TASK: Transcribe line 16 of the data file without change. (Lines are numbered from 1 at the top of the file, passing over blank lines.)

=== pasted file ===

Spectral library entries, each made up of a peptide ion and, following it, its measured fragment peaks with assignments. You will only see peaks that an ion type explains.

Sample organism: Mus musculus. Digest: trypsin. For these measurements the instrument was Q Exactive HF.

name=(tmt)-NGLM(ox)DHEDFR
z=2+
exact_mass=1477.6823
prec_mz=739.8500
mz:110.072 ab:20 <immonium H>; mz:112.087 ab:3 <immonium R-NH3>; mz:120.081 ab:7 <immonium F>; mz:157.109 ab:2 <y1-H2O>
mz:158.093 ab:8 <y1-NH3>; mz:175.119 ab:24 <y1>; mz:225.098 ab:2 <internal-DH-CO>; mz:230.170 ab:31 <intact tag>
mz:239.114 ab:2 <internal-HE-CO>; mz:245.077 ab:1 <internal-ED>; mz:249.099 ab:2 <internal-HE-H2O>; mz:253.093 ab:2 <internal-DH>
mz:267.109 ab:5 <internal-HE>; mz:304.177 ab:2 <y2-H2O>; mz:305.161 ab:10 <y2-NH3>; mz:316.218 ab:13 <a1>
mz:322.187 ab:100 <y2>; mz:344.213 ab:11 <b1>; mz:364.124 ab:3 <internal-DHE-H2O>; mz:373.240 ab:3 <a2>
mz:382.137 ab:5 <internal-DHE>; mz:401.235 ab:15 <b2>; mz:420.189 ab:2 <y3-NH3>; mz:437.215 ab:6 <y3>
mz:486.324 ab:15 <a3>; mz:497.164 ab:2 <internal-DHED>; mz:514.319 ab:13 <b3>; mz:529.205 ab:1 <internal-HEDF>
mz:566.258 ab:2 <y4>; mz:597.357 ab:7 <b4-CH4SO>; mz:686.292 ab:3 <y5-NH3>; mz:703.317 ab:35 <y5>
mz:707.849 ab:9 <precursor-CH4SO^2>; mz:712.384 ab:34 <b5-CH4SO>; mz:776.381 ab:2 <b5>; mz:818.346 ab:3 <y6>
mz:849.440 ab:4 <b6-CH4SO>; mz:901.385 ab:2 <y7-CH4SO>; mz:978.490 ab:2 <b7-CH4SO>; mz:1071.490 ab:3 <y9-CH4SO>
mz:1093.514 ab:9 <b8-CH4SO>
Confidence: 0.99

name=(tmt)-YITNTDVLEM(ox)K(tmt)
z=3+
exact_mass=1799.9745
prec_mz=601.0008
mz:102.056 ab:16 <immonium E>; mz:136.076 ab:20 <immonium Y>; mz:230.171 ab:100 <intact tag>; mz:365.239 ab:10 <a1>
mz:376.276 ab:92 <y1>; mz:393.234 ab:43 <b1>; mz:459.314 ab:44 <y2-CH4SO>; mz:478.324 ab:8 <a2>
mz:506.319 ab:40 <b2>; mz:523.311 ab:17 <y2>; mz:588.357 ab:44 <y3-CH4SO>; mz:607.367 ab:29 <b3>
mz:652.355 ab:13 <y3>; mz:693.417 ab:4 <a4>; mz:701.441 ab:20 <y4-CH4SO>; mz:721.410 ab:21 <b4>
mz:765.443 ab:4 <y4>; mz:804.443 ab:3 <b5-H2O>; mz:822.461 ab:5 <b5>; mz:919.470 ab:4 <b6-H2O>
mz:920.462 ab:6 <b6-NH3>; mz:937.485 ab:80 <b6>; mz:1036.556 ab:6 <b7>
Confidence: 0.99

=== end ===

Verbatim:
mz:849.440 ab:4 <b6-CH4SO>; mz:901.385 ab:2 <y7-CH4SO>; mz:978.490 ab:2 <b7-CH4SO>; mz:1071.490 ab:3 <y9-CH4SO>